Soviet Hotel Life under the Keen Eye of KGB

21. December 2010

A glimpse on life in the Soviet Republic of Estonia during the explosive sixties, the time of the Cold War. The country’s Soviet-run government, watching the billions made by global tourism establishments passing by, decided to try and bring some of the currency to their own territory. To do so, the government needed to start building hotels suitable for accommodating foreigners. But the hotels suitable for foreigners also had to suit the KGB.

This would be a fitting introduction to the story that is the birth of Hotel Viru, the first skyscraper in Estonia and the creation of the first hotel museum to be opened in January. Hotel Viru, built by Finnish specialists at  a record speed of three years and opened in 1972, has since been a distinctive part of the silhouette of Tallinn and is filled with different stories about the hotel itself, Soviet society, and the development of Estonia.

The first twenty years of the hotel were spent largely under the command of the KGB, followed by the successful launch into a market economy after Estonia regained its independence in 1991. Since the very beginning, the hotel has also had an important part to play in the stories told by the Finns - from builders to owners and lessees to tourists.

The watchful eye of the KGB was a part of the hotel’s everyday life and kept the very last floor, the 23rd, of the hotel closed for the public.  The largest skyscraper balconies overlooking the city, the sea, and the Old Town have remained closed until now as all the efforts so far have been focused on modernising and renovating the lower floors of the hotel. But the stories have never stopped accumulating…

We have decided to make the last floor of the hotel accessible to the public as the first hotel museum in Estonia and open up the KGB room/museum, allowing people to take a look at the major sights of the city with the help of a map from the best possible viewpoint found in the city centre. At the museum, we will tell our guests the stories of the hotel and the KGB’s part in them, introduce the history of the city centre by showing various objects and images that feature the funny seventies, tough eighties, and the cowboy capitalism of the nineties. Although the hotel lives on and new stories are born every day, we need to draw a line somewhere and have decided to conclude our story-telling at 2003, when the hotel was taken over by the Sokos hotel chain.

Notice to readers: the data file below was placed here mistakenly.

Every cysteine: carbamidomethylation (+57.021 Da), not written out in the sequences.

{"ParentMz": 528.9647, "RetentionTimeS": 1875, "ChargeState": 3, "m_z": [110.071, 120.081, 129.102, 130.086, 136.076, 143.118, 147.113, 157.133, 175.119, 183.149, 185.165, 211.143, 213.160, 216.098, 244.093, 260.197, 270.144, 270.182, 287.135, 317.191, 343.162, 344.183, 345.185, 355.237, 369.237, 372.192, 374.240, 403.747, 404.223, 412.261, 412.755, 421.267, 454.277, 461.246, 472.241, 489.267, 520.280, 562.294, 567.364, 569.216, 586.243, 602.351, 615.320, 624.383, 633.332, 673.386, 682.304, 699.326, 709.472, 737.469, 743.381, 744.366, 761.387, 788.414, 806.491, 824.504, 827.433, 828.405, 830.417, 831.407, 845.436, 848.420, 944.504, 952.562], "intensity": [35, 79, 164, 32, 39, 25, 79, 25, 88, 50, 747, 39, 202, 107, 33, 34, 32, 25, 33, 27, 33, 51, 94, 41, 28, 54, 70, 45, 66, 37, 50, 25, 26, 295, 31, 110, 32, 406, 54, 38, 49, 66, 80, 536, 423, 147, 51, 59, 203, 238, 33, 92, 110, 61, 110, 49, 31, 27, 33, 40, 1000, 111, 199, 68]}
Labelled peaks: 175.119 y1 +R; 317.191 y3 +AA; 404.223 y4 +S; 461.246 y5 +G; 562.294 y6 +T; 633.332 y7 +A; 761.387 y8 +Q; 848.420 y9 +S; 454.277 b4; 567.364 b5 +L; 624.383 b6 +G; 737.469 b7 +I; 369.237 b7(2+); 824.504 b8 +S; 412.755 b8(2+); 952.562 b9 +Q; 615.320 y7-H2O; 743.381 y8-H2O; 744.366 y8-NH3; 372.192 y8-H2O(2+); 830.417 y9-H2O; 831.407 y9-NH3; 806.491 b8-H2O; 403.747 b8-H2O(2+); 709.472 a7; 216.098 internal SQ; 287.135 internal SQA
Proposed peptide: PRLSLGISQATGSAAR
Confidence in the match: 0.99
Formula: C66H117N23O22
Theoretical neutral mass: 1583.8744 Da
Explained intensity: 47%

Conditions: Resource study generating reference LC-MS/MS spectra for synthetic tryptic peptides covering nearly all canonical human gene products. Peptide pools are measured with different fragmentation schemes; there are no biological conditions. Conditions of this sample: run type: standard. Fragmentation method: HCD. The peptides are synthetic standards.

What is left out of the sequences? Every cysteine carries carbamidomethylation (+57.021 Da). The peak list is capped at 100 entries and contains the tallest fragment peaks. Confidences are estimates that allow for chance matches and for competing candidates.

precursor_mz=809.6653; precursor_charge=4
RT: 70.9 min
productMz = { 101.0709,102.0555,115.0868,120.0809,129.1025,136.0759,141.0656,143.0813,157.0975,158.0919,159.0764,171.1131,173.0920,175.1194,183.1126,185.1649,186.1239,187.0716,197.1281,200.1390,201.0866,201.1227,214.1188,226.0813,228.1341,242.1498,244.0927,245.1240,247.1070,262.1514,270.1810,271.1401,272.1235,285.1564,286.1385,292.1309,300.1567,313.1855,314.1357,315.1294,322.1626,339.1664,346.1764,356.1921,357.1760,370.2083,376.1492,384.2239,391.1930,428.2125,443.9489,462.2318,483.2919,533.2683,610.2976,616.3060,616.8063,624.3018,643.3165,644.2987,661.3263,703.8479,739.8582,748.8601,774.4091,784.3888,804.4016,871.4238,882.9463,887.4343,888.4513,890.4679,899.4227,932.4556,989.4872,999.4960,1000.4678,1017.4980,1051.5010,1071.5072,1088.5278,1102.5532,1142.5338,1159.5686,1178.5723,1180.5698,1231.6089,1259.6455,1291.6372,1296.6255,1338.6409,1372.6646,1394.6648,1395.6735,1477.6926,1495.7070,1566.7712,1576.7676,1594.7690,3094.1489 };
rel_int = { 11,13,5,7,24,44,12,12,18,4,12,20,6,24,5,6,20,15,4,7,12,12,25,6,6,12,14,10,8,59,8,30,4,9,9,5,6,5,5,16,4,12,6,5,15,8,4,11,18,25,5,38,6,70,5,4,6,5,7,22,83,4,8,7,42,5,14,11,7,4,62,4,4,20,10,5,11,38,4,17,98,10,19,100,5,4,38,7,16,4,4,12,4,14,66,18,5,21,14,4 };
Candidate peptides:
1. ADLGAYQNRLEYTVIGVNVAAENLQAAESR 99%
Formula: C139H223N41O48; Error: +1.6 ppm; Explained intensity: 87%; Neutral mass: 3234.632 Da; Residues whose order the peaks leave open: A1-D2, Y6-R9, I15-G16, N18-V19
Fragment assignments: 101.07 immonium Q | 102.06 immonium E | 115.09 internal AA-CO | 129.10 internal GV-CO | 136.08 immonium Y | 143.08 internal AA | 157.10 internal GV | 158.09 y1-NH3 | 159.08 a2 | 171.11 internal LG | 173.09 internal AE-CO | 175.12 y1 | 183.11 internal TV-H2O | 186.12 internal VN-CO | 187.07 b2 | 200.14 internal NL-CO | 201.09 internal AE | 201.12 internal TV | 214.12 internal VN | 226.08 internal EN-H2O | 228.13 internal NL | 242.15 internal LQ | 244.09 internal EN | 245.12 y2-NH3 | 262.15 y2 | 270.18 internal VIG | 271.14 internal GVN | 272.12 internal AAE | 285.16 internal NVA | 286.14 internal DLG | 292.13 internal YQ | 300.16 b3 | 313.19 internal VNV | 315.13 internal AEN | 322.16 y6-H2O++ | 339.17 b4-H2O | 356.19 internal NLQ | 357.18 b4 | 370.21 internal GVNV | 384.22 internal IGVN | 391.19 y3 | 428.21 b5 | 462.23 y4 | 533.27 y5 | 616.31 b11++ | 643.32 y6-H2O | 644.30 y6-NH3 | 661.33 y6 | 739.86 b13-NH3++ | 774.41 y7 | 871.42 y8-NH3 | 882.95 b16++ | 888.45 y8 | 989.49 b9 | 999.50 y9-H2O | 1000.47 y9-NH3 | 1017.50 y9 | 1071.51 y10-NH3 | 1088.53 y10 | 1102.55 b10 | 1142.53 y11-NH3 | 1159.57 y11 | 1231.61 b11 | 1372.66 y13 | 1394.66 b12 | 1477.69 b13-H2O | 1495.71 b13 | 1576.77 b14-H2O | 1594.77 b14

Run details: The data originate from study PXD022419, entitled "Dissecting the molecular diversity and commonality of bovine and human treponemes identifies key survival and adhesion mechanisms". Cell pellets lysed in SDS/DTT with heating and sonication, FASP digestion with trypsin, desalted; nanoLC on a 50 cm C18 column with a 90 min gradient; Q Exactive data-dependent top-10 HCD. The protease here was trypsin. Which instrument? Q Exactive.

The KGB room has been preserved as the comrade officers left ii in 1991. We have taken numerous guests from nearer and farther countries to see the room throughout the years and the interest towards it has been immense. We have never managed to stay in the 15-minute time limit of the tour and our guests have always surprised us with uncountable questions, comments, and memories. We have seen people for whom the Soviet era has been only a page in the history book realise, by seeing a robust eavesdropping device and by taking a step back in time, that all of this was reality only a few dozen years ago, and not some ancient relic dating back two thousand years. Back then, tourism was far from an innocent form of entertainment since each foreign guest was greeted with the full force of ideological weaponry.

The museum will also be open for all those citizens of Tallinn who are interested in spending a few nostalgic moments in the past or learning surprising facts about their hometown. Back in Soviet times, the hotel offered the much-desired opportunity to meet people from the West, access difficult-to-obtain goods and hold a fancy position in one of the symbols of the city. The hotel has retained its landmark status to this day and we wish to sustain this status with all the relevant stories we can find.

We also hope that the museum will help people to value tourism as an important branch of the economy and begin to appreciate hotels in general. After all, hotels are often the first points of reference Estonia’s guests use for forming their opinions about the entire country and the city. Therefore, the museum to be opened as part of the Capital of Culture 2011 project should, in the future, exist as a living and breathing museum where colourful history goes hand in hand with modern times. As we all know, each new day will be a part of history the day after. We follow this story by staying true to the facts but also with a clever smile on our faces. Dear reader, if you have something to add to these stories or own any hotel-symbolic objects from Soviet times that you would like others to see as well, please contact us!

The museum will be opened on 13th January 2011 – what could be a better time for opening the museum than in 2011, when Tallinn, the new European Capital of Culture, sets out to tell its tales! Interestingly enough, all of this will happen a year before the 40th anniversary of the hotel!